Good medical practice – why we all deserve to be RespectED at work, and beyond
RCEM President, Adrian Boyle, 22 August 2023
Today (22 August 2023) the General Medical Council has published an update of ‘Good medical practice’ which is defined as ‘detailing the principles, values and standards of doctors working in the UK’
Until now it hadn’t been updated for 10 years.
The new version comes into effect on 30 January 2024, but it is available to review now.
For the first time sexual harassment of colleagues is covered explicitly.
The guidance says doctors ‘must not act in a sexual way towards colleagues with the effect or purpose of causing offence, embarrassment, humiliation or distress’.
And in keeping with the digital age (and because we all know the NHS is run via WhatsApp!) it also includes verbal or written comments and displaying or sharing images – as well as physical contact
This new element adds to existing guidance that doctors must not act in a sexual way towards patients or use their professional position to ‘pursue a sexual or improper emotional relationship’.
For the first time it also sets out what doctors should do if they witness bullying or harassment.
Great that there is an explicit reference and zero tolerance of such behaviours.
Not great that it is needed.
At RCEM we are more than aware of the effect bullying, incivility, harassment (sexual or otherwise) can have – on those who experience it, and in some cases those who witness it but feel powerless to intervene.
And it is important to recognise that bullying is more than arguments and rudeness; it can be so much more subtle than that.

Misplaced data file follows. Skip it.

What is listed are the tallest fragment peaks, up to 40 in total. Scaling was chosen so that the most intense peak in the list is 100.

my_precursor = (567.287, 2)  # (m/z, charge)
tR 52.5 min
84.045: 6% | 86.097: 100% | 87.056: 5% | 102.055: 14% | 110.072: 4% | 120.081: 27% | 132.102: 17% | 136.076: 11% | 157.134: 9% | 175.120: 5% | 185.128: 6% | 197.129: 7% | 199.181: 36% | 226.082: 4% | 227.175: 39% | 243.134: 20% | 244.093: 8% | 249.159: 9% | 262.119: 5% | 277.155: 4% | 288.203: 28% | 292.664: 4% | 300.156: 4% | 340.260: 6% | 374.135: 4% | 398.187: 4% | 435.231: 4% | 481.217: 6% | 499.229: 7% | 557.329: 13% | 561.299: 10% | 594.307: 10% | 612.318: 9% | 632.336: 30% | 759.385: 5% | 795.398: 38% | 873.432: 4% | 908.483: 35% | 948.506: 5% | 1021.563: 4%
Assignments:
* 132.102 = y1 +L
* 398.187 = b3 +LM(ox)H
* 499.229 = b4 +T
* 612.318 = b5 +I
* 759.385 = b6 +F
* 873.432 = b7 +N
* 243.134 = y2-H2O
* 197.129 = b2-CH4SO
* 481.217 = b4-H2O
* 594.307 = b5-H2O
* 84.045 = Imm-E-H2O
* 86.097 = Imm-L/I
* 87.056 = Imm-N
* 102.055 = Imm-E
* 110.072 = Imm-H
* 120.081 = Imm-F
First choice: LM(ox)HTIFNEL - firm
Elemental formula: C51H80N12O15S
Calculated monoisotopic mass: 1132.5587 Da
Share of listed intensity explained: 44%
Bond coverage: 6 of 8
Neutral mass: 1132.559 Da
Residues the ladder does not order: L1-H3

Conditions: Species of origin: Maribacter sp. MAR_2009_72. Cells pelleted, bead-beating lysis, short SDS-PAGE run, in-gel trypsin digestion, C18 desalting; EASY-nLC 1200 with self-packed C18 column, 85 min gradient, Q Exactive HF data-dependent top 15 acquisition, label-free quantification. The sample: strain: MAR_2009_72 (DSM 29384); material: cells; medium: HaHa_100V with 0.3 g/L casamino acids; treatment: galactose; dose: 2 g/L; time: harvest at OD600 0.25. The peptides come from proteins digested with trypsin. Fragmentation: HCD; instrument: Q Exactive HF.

It can include excluding people, ignoring people and their contribution; overloading people with work; spreading malicious rumours; unwarranted differential treatment; regularly undermining someone; and denying someone training or other opportunities.
It also disproportionately effects people who are from ethnic minorities, who are LGBTQIA+ or who have a disability.
It is incredibly insidious, and incredibly harmful. Not just to the victim but also to the patients who are being looked after by a dysfunctional team.
It asks people to consider their own behaviours as well as urging them to act if they witness behaviours from other which fall below expected standards.
And provides practical help if you find yourself in such a situation and how to support others who find themselves on the receiving end.
Emergency Departments are by their very nature busy, stressful and sometime chaotic places.
In this setting it is easy to become fraught – but when the going gets tough, working relationships should not get tougher.
The job is hard enough without making it more so by the way we act, speak, or behave towards our colleagues (and / or our patients).
No one should be made to feel bullied, harassed, fearful, or demeaned at work – or anywhere else.
The crazy world of Emergency Medicine only works when we are a team – so today take some time to think if you would want you as a colleague? Or as the clinician treating you?
And if you don’t like the answer – makes some changes.
Not just because the GMC says you must, but because it is better for everyone – not least our patients.
* Watch our RespectED video here – RespectED – Royal College of Emergency Medicine Anti-Bullying Campaign – YouTube